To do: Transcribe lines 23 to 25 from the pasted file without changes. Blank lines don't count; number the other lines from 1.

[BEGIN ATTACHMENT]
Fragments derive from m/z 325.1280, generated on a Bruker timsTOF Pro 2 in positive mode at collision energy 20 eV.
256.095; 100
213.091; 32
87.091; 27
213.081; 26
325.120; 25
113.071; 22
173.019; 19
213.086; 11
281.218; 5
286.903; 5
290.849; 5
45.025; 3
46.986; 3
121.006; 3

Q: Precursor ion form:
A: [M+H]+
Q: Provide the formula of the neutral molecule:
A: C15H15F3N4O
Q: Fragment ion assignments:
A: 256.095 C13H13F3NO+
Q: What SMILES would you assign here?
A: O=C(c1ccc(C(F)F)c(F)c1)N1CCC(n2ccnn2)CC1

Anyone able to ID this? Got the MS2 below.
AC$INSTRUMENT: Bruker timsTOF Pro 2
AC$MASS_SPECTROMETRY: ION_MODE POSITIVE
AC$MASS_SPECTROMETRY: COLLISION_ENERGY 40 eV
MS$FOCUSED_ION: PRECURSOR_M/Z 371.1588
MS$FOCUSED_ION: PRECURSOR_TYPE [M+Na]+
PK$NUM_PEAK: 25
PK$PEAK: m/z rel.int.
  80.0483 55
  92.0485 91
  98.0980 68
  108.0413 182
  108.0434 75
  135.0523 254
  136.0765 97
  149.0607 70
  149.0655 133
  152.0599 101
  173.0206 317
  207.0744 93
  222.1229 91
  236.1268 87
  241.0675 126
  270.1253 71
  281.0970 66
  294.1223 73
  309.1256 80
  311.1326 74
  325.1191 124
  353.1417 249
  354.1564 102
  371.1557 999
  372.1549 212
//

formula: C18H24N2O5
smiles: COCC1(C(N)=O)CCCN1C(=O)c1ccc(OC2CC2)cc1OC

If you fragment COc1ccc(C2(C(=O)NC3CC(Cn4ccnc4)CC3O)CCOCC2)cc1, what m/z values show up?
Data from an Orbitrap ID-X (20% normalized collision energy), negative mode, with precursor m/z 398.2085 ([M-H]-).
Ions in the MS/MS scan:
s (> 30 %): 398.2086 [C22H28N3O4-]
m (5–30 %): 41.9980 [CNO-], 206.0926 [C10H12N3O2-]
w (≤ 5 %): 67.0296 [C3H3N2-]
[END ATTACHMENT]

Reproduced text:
A: O=C(c1ccc(C(F)F)c(F)c1)N1CCC(n2ccnn2)CC1

Anyone able to ID this? Got the MS2 below.
AC$INSTRUMENT: Bruker timsTOF Pro 2